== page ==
These are sometimes wanted in very large quantities, and there are the three methods of obtaining them - from seed, from cuttings, and from division of the old plants. How to obtain a stock by either method is explained in preceding pages. The possibilities in massing and bedding are so great that these remarks are offered only as suggestions. It is desirable to avoid planting in straight lines. When Violas are employed for an edging to wide borders, an irregular line in the inside should be followed, so that the occupants of the border may extend forward amongst the Violas at different points. If one will have a ribbon border of Violas, let nothing else be associated with them, and let the varieties be most carefully selected for the purpose. The following arrangement would be very effective, as the varieties would all bloom at the same time and the height would gradually rise towards the back row: - Front row, Seagull or Violetta, white; second row, Jubilee, purple; third row, Mrs. E. A. Cade, deep primrose; fourth row, Blue Rock, blue; fifth row, Kingcup, yellow; sixth row, Bridal Morn, deep lavender; seventh row, Snowflake, white. Few people, however, are likely to want anything quite so formal as this, therefore it may be said that the same varieties planted in patches through a large border are much more pleasing.
It is a wise and popular practice to use Violas as a groundwork for other plants. If they are planted in autumn along with bulbs, many charming combinations can be made. It is only necessary to suggest crimson or cardinal late flowering Tulips on a groundwork of white, cream, or pale-yellow Violas; Emperor Narcissus planted thickly among violet or purple coloured Violas; pale-blue Spanish Iris and cream Violas; yellow Spanish Iris and white Violas; Spanish Iris "Thunderbolt" and lavender coloured Violas. Other combinations rise up before the mind - blood-red Wallflower with cream Violas, and Canterbury Bells with Violas.
In June, it is often possible to remove the bulbs and leave the Violas. Then cut away the old growths from the Violas and replant the beds with summer-flowering plants from pots, such as Pelargoniums, Celosias, and Fuchsias. When treated in this way the Viola plants continue blooming throughout the summer. A little reflection will show that numberless combinations can be obtained, but the plans must be made well in advance if success is to be assured.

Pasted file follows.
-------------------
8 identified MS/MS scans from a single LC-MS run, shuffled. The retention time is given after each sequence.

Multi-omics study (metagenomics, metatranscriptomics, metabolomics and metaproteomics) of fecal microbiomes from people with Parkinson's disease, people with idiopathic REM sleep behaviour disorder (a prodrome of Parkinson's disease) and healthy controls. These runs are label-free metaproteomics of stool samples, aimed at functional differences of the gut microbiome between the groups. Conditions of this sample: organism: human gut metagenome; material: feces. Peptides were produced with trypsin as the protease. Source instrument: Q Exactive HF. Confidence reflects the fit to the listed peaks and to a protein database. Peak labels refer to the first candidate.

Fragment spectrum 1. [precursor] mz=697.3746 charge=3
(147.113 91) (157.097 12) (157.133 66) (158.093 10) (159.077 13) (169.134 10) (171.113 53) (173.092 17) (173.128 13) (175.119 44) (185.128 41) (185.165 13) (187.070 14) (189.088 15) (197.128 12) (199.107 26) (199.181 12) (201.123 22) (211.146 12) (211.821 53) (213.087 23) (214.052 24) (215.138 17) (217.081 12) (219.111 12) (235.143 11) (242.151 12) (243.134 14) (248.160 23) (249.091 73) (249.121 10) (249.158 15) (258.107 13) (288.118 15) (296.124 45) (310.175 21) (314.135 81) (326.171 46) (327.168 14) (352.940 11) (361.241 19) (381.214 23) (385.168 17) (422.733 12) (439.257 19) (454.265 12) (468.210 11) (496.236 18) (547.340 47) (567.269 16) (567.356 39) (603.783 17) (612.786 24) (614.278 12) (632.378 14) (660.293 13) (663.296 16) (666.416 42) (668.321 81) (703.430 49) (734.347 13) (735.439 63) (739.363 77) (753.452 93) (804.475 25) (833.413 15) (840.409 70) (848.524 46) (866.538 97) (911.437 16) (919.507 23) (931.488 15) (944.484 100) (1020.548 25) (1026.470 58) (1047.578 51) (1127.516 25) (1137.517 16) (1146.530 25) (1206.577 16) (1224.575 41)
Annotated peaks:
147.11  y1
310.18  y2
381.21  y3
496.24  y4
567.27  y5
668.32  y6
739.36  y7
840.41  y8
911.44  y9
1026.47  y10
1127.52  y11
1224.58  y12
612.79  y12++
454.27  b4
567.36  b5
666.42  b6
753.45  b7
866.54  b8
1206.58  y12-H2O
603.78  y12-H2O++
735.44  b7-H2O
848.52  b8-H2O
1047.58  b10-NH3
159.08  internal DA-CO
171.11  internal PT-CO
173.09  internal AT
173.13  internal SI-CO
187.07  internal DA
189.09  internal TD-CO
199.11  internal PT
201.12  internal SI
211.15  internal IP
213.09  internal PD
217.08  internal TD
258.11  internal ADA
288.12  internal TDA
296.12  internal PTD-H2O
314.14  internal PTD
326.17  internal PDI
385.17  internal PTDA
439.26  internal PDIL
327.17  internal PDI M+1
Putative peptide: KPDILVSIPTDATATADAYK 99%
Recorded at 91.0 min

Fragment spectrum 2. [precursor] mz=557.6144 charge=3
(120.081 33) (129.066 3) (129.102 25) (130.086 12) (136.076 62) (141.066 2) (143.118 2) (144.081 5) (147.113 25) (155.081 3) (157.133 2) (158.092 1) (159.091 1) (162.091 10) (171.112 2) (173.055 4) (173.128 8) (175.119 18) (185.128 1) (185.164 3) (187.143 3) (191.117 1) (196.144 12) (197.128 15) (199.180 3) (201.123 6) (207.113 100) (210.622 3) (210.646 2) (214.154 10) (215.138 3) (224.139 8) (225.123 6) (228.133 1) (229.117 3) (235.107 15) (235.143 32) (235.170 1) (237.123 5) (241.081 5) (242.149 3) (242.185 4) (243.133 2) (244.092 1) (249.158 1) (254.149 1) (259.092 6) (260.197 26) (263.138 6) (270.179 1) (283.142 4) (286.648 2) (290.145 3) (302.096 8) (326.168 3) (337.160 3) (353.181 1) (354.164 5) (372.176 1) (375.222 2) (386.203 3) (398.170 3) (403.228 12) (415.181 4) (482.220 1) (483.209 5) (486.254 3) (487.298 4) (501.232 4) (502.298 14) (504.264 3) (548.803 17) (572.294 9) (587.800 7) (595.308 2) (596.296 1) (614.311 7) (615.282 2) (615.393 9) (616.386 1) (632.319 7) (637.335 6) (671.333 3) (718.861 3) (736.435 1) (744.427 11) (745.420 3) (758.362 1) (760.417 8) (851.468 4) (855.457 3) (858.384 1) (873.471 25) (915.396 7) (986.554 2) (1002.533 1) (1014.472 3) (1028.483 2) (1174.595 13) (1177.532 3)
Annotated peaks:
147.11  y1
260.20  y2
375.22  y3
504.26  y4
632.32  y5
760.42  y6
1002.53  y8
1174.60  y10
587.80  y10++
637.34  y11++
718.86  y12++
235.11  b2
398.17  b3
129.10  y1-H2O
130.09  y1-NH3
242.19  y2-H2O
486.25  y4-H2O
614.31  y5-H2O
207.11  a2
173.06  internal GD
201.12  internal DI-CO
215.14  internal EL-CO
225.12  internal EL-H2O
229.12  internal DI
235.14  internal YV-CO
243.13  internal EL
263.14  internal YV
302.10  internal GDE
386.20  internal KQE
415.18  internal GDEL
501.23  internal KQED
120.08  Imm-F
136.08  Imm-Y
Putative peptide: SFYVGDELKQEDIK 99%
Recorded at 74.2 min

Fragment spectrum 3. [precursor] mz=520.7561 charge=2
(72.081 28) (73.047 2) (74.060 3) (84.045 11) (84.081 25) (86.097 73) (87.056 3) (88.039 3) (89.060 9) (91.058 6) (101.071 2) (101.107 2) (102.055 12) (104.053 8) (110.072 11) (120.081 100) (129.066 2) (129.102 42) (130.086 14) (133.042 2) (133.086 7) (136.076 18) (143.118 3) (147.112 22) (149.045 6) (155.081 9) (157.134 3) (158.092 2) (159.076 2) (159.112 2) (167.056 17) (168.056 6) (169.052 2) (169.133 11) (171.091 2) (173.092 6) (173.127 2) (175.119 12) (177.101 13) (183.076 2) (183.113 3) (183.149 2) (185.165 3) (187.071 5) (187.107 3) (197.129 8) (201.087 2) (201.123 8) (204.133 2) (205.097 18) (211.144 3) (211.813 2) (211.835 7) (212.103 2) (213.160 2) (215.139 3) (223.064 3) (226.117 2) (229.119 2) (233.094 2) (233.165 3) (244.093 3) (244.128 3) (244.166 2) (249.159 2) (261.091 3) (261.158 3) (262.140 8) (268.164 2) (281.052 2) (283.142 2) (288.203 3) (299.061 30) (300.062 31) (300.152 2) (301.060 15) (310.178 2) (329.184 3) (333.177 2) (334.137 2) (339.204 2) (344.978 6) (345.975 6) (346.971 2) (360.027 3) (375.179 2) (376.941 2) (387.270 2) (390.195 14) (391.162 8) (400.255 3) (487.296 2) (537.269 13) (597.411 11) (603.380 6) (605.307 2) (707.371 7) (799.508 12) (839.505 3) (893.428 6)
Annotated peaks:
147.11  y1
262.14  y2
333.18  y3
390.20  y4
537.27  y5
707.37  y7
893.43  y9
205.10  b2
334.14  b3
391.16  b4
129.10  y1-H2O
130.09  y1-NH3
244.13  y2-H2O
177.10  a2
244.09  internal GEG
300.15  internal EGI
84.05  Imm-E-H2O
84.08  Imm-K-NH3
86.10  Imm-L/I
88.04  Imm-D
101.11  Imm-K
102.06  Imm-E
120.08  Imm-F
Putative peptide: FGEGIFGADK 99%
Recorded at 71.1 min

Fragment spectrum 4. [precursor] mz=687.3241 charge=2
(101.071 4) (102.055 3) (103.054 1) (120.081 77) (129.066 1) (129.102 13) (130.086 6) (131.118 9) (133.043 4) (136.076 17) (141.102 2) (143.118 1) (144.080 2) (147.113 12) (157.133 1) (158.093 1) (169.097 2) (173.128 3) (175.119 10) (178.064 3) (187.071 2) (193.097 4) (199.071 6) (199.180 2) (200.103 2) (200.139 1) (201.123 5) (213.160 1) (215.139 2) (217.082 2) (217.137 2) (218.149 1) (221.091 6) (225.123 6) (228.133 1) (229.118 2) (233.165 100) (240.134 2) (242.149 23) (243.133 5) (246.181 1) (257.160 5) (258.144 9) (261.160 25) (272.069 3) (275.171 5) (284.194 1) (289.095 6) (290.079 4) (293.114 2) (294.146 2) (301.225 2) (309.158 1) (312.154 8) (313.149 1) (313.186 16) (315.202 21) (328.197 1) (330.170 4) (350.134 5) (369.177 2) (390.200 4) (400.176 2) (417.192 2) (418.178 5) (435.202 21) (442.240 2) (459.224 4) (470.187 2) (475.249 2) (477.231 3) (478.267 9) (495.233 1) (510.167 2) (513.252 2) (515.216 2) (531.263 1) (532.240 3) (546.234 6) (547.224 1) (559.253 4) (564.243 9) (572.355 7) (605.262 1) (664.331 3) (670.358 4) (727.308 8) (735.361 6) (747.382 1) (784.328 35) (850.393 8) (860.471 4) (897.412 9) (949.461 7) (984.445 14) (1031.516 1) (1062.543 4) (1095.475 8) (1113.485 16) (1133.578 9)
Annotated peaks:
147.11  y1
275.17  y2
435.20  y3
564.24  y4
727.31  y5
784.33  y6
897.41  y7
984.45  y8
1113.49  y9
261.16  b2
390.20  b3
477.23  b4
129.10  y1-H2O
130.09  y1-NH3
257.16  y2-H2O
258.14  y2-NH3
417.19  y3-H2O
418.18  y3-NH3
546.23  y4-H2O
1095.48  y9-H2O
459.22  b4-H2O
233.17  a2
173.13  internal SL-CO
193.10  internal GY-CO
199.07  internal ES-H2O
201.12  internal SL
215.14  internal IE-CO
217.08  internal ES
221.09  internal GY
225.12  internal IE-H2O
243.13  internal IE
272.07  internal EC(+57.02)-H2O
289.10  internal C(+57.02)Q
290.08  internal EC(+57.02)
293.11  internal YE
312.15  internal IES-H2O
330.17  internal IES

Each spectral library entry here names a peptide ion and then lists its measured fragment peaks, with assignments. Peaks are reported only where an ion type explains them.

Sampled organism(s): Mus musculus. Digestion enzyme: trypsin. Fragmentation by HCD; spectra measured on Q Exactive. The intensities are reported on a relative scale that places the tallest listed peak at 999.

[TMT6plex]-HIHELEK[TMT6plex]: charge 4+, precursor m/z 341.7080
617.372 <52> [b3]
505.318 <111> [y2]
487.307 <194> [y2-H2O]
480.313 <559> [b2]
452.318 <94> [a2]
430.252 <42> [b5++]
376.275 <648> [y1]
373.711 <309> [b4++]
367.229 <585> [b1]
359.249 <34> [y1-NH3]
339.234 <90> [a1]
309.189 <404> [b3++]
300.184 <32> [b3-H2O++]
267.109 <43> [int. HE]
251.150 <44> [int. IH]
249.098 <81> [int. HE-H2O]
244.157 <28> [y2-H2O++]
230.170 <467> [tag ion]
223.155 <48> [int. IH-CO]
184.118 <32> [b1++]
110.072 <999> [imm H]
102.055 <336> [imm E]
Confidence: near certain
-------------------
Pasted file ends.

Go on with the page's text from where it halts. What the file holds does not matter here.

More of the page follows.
Violas are used very largely as a groundwork for Rose beds, and here again they are most effective when used in beds which contain distinct varieties of Roses, associating with the Roses such Violas as will harmonise with them.
It is not necessary to say much about the special preparation of beds, because beds which are prepared for bulb culture in September will invariably grow Violas well. In Rose beds there are more difficulties to contend with, and Violas with a dwarf or creeping character should be selected for planting as early as possible after the Rose beds have been dressed for the winter. In combinations of this kind it is best to employ only well-tried varieties, it being unwise to risk failure. New varieties often prove disappointing, and in every case they should be experimented with in a small way before they are employed on a large scale. One can never go wrong with Snowflake, White Beauty, Duchess of York, Pencaitland, and Sylvia among whites; Ardwell Gem and Sulphurea among primrose shades; Kingcup, Klondyke, Grievii, Redbraes Yellow, and Walter Welsh among yellows; Florizel and Kitty Bell among lavenders; Lilacina (Bedding Pansy), Maggie Mott, Blue Duchess, and Favourite among blues; and True Blue, Councillor Waters, and Archibald Grant among dark blues.